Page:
Capturing Wilderness on Camera with Sander van der Werf

Header image credited to Sanderstock.

Sander van der Werf has always loved the outdoors. And it was the outdoors that awoke his dormant passion for photography. On a hiking trip to the Swedish Laplands, Sander realized the value of photographing his journey. Since then, he’s built an incredible portfolio of landscape imagery that have been featured in various outdoor magazines and gone on to become best-selling stock images. Here, Sander shares some of his top tips for photographing the great wilderness.

Location, location, location

I used to plan cool hikes to remote or alpine areas and bring my camera along. Nowadays, I find myself looking for a great photo location, then plan a small outdoor adventure in that area. Or when I have a specific shot/shoot in mind (like trail running), I search a good location and plan my trip around that. It is a different, more focused approach, which suits me better at the moment.

Image credited to Adobe Stock.

I try to pitch my tent close to the location I want to shoot so I have a lot of time to prepare the shots. Scout the location — look for angles, find cool compositions, and prioritize them. Having a tent gives me the opportunity to shoot during sunset, as well as during sunrise, therefore enhancing my chances of good light. That alone gives me peace of mind, and makes it really enjoyable being outdoors, at a nice and sometimes inspiring location. Even if I can’t make decent photos on a trip, in this way, I still fully enjoy being outdoors, discovering new landscapes, and being out of the crowded city.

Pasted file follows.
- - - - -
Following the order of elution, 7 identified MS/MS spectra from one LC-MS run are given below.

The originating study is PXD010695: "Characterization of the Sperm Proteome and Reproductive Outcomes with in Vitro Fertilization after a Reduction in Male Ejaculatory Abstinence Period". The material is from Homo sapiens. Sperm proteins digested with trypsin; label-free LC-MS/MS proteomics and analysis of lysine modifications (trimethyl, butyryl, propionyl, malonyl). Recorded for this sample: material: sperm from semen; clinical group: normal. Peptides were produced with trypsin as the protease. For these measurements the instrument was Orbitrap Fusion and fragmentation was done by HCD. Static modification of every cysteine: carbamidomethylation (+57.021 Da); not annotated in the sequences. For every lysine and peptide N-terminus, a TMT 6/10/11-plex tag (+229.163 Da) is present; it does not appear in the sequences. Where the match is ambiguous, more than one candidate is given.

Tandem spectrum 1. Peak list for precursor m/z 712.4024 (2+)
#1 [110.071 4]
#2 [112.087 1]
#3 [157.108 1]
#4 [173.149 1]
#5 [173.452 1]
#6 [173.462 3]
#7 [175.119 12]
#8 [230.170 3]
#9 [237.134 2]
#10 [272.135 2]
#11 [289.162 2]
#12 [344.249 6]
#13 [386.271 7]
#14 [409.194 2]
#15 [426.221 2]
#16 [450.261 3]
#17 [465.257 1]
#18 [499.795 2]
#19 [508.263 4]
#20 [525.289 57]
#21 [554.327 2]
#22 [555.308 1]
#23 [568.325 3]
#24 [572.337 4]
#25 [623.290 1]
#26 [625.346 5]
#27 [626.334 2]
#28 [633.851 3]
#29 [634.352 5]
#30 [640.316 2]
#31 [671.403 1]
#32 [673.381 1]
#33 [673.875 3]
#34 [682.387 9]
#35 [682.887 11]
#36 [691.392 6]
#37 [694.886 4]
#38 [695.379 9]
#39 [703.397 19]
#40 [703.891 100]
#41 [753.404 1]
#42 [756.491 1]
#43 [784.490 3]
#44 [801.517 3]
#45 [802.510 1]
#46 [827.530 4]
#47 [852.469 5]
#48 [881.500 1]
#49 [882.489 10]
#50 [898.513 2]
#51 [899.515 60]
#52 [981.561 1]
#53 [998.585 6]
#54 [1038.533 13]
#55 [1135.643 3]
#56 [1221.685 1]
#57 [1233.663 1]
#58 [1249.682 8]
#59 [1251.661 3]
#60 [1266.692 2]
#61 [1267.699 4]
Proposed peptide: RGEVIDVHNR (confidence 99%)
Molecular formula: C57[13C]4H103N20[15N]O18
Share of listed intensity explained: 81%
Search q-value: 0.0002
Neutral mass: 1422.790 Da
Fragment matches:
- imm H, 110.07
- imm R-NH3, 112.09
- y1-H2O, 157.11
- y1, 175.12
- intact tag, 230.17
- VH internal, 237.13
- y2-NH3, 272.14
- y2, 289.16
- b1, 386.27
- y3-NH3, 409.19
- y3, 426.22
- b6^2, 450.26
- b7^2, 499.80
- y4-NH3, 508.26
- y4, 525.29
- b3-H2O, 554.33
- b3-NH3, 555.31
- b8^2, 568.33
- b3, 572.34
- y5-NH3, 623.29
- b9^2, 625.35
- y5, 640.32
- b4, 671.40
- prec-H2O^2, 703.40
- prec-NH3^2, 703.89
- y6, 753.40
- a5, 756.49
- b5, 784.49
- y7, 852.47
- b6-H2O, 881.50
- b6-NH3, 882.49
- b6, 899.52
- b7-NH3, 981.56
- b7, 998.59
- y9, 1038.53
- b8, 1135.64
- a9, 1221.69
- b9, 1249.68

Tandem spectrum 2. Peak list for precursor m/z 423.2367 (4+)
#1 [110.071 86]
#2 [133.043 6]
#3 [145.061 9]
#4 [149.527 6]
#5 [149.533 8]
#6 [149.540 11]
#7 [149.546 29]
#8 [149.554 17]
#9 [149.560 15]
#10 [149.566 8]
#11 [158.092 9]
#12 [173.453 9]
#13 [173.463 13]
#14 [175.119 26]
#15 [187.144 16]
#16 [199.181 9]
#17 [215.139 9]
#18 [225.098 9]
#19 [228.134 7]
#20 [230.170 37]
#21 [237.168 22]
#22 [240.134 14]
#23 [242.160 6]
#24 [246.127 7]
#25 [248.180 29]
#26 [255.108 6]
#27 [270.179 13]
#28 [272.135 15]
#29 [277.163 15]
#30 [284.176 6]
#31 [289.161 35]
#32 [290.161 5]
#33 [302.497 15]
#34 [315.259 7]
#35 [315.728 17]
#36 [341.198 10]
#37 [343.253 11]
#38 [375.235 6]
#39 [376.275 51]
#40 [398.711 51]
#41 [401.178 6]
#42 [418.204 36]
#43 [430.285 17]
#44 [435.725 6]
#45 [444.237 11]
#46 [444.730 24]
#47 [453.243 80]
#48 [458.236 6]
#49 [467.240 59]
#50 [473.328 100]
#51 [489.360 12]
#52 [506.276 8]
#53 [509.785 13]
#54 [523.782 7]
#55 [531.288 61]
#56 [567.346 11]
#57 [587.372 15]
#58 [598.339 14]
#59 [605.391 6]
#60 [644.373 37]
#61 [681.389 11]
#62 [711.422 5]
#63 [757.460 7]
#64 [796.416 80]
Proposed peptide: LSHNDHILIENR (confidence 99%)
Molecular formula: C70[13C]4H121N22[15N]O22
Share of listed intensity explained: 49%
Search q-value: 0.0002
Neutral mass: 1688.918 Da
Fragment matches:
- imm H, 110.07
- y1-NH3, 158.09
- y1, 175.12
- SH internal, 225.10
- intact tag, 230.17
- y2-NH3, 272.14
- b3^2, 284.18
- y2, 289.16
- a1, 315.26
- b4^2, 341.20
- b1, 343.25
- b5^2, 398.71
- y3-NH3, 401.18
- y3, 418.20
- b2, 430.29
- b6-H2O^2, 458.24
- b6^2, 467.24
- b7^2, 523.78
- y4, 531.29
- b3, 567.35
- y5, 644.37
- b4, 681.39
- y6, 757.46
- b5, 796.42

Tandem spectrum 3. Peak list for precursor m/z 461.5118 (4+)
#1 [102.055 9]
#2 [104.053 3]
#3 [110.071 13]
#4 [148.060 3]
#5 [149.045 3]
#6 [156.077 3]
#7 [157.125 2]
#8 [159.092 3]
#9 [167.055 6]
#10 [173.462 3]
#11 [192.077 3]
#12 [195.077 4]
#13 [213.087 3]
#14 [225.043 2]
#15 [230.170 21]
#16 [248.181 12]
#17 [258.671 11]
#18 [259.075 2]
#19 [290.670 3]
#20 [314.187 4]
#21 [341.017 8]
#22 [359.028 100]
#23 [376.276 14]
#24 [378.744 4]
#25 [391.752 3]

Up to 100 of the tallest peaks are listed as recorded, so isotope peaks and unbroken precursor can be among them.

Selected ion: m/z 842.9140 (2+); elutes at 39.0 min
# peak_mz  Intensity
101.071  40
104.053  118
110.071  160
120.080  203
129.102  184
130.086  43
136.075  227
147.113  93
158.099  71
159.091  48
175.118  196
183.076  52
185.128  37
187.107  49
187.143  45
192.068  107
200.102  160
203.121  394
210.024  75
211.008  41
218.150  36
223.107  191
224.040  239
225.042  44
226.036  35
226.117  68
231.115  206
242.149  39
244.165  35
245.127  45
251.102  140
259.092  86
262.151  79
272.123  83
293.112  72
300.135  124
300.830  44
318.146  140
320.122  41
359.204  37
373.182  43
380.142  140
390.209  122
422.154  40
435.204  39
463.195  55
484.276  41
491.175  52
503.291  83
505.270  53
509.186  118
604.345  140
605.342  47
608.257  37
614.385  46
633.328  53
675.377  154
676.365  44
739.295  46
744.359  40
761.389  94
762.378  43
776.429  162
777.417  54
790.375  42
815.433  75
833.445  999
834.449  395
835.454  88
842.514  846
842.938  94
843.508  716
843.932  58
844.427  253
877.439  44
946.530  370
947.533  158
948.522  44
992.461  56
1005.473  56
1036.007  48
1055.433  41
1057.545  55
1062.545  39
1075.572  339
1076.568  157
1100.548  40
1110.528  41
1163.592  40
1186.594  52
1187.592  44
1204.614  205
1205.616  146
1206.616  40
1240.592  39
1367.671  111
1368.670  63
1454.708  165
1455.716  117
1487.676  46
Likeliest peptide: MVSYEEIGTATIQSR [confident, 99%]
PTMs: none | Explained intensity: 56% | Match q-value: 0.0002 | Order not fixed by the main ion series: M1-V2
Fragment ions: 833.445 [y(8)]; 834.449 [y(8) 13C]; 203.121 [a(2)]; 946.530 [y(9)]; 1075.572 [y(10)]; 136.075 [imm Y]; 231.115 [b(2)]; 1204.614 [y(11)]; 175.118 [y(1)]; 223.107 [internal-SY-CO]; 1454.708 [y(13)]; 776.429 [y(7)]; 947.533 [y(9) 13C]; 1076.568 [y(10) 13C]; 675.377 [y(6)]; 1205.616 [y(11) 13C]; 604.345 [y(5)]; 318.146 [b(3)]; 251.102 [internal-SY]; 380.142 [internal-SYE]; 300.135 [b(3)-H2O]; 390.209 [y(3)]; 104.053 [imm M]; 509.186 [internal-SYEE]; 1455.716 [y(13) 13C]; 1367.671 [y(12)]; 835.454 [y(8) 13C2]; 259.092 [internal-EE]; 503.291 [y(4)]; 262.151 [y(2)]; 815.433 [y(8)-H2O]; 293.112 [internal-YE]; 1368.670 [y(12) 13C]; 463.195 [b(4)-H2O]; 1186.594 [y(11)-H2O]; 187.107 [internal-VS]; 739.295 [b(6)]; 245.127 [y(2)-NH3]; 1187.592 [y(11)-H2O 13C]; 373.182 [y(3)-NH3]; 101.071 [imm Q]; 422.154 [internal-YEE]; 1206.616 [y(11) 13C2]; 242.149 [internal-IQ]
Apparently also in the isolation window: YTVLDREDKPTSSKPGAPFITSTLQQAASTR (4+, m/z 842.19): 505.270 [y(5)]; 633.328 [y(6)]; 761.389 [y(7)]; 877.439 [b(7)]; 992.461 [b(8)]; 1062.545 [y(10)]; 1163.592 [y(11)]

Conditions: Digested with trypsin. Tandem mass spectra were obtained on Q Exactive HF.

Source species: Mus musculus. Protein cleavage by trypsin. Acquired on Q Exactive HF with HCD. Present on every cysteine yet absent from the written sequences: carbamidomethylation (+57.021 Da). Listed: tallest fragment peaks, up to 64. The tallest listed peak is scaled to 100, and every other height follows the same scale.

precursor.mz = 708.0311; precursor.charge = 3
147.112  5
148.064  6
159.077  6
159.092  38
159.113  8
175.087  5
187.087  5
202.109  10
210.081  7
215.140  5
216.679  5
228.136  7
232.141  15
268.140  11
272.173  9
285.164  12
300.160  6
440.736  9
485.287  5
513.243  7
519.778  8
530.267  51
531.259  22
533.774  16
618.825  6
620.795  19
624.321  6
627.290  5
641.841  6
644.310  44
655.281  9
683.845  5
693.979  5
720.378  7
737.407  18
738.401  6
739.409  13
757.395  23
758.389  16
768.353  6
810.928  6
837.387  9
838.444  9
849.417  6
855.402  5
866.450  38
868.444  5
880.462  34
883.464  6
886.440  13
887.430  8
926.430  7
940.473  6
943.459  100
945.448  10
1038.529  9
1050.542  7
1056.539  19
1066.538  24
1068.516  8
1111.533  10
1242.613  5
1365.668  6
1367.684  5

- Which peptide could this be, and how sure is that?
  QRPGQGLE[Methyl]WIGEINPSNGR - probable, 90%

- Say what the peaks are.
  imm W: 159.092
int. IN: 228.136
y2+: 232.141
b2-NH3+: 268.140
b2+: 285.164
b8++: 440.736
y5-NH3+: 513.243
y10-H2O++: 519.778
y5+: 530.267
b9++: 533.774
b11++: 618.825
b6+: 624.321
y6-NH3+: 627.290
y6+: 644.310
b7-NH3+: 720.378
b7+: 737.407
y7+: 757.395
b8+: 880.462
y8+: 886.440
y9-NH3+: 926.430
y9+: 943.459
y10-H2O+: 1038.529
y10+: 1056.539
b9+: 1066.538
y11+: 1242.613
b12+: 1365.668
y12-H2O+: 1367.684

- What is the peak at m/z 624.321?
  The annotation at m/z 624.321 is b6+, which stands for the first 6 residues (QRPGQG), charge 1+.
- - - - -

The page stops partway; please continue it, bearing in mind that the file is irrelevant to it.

Image credited to Adobe Stock.

Pack minimally

It’s important to pack light, especially during long hikes and trips. That means I have to choose what photo gear to pack, and what to leave at home. I have to be a minimalist when on trail and traveling, and be selective about what to shoot. Choose your lenses carefully — I usually just bring two with me. And watch your batteries, and bring backup. I always bring a power bank that I can charge with a solar panel. You just never know when the sun is going to shine again, or how cold it is going to get.

The outdoors influences my photography and gear, but it is also works the other way around. Because of all the photo equipment I carry (usually five to seven kg), I have to make sure that my outdoor gear (tent, sleeping bag, clothes, cooking gear, etc) is as lightweight as possible. As my experience grows, I find it increasingly easy to go as minimalistic as possible. No rain gear, one set of clothes, only hot food at night, single roof tent, and so on. It is nice to push the limit and go really basic.

Image credited to Adobe Stock.

Be quick on your feet

Being able to react to the light and conditions obviously is important. Quickly changing the original plan if you see another opportunity is crucial. Whether it is in a city or in the outdoors, always look behind you if you have your gear set up for a specific shot. Sometimes something beautiful can just be outside your original field of view! I took some of my bestselling shots after the shoot that I originally had planned. Just by exploring the area a bit more, going the extra mile so to speak, I had some of my best photo opportunities.

Know what you love

Find out what you are truly passionate about and keep your work fun and enjoyable. This will definitely increase the quality of your images. I am open-minded when it comes to broadening my photographic horizons, but I’ve also found that there simply are certain types of photography that just don’t appeal to me. And I’m therefore unable to make proper photos in those areas. So it’s a balance of trying new things and stay true to the sort of photography I’m really passionate about — outdoor, travel, and landscape photography.

Image credited to Adobe Stock.

See more of Sander’s work on Adobe Stock.